Hungry bear encounter worries Sudbury homeowner
One Sudbury family thought they were 'Bear-Wise', yet a bear went to extreme measures to get at their garbage
It's just the beginning of nuisance bear season, and Sudbury Police have already received 55 calls about bears across the city.
That's compared to 47 at this time last year.
Police say they should only be called when there is a public safety issue with the animal.
So what happened early Monday morning when a bear tore off part of a door on Birch Hill Road, to get at garbage inside the garage?
Homeowner Chrissy Groulx called the Ministry of Natural Resources and Forestry. She was told they would only trap the bear if they were told by police to do so.
"I'm assuming that if the bear were to cause more damage or be aggressive towards one of us, I'm sure in that case they would," Groulx told CBC News.
"But he said it was under very extreme circumstances, so I doubt we'll be seeing a trap anytime soon."
Groulx said this isn't the first time bears have been on her street, despite her best efforts to bear-proof.
She's concerned about the safety of her six-year-old daughter.
"We always have our eye on her. You just have to be really careful, 'cause you just don't know when they're going to be around," she said.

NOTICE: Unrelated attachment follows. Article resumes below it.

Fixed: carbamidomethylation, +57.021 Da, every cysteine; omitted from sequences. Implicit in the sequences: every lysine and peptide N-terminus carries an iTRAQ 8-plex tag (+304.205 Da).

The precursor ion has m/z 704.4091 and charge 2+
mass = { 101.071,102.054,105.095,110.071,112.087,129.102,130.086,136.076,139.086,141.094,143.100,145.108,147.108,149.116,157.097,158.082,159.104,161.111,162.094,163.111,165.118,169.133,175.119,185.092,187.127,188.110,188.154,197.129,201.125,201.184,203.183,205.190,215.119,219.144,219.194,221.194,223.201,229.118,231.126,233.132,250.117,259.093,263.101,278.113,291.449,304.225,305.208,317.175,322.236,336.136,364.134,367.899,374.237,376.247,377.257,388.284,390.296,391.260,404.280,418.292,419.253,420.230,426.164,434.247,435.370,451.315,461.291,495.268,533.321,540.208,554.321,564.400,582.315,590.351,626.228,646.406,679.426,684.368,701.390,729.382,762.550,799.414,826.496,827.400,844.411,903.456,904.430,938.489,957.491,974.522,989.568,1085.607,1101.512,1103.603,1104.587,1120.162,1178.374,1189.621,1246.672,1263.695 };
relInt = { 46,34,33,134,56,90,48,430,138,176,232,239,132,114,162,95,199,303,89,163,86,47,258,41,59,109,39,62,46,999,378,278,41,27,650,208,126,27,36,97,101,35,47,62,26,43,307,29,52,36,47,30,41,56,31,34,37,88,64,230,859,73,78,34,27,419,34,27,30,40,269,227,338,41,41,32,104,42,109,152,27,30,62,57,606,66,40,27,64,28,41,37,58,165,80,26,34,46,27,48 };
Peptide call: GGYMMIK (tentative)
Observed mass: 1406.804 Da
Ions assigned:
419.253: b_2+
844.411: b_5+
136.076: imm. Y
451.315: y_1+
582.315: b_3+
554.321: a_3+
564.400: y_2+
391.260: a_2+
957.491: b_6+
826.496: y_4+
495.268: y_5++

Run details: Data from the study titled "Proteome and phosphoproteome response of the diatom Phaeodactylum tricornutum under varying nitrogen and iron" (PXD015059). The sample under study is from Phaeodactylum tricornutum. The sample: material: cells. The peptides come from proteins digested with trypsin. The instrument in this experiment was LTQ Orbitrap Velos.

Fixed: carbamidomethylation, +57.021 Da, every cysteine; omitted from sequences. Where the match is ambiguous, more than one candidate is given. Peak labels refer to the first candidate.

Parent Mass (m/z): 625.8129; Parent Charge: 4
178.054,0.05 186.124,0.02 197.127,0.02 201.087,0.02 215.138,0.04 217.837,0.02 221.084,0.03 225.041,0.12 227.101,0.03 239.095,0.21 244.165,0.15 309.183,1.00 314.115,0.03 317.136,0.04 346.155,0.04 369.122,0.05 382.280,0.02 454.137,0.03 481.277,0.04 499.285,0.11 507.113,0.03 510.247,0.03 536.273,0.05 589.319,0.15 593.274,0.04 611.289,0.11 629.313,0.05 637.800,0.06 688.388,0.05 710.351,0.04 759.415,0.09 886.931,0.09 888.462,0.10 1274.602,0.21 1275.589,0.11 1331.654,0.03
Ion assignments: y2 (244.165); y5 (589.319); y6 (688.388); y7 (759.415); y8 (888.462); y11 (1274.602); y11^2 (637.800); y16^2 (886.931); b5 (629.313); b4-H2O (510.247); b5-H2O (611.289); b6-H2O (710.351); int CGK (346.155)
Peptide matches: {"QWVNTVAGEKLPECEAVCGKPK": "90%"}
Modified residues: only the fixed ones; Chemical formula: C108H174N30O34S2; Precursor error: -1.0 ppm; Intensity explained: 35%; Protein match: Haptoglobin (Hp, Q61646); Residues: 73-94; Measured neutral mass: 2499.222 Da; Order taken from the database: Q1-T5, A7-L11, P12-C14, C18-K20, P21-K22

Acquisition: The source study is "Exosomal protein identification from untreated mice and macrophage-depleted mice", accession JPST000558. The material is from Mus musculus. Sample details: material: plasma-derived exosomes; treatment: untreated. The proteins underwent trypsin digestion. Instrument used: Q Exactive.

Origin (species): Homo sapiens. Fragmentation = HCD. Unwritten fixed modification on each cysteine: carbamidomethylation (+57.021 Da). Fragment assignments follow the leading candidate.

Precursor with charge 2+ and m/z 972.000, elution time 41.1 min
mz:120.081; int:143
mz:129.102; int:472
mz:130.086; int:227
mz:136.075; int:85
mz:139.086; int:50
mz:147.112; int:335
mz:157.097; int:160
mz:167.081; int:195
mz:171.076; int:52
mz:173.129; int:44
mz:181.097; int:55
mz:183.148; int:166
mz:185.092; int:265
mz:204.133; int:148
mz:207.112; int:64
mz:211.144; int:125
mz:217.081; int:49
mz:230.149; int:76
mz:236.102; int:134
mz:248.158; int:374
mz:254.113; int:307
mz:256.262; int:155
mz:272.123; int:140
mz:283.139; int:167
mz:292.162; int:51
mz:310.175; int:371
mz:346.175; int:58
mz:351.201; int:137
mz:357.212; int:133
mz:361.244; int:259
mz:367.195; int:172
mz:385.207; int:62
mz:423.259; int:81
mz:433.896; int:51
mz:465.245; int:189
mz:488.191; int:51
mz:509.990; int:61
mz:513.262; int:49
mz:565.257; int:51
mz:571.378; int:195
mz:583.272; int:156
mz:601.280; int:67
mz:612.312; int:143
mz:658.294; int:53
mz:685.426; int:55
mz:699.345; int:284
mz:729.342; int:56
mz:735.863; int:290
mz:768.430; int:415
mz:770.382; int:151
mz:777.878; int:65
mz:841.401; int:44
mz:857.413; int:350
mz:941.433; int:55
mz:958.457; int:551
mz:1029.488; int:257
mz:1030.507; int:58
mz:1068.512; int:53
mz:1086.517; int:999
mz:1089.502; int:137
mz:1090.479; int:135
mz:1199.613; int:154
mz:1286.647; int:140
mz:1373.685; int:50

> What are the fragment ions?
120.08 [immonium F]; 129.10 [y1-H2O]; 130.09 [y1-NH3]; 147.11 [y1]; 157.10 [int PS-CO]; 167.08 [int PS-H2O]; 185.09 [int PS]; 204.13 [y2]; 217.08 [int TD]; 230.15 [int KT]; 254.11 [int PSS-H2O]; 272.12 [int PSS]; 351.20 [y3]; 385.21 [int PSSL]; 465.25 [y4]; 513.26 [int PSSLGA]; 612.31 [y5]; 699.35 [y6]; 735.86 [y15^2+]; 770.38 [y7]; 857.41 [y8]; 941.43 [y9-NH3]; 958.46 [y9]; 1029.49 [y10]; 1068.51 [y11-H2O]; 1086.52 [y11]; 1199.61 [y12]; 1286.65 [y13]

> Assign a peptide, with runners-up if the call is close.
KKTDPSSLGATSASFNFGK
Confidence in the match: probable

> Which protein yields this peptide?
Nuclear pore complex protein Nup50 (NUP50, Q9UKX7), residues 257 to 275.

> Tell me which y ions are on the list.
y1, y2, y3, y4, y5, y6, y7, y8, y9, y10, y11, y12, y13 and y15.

"Last year we came home to four bears on her swing set, so they just seem to get a little bit more brave every year."
MNRF spokesperson Heather Pridham says people need "to store ... garbage in a bear resistant, air-tight container inside a storage area that's not accessible to bears."
Groulx thought she'd done that — and she says she and all her neighbours follow the ministry's bear-wise tips.
Groulx is worried about the bear returning.
Inspector Michael Chapman with Greater Sudbury Police explains who to call and when.
"Notify the MNRF that there's a bear in the area and the police should be reserved for those circumstances — which are rare — where the bear poses a risk to public safety."
with files from Angela Gemmill. Edited/packaged by Wendy Bird.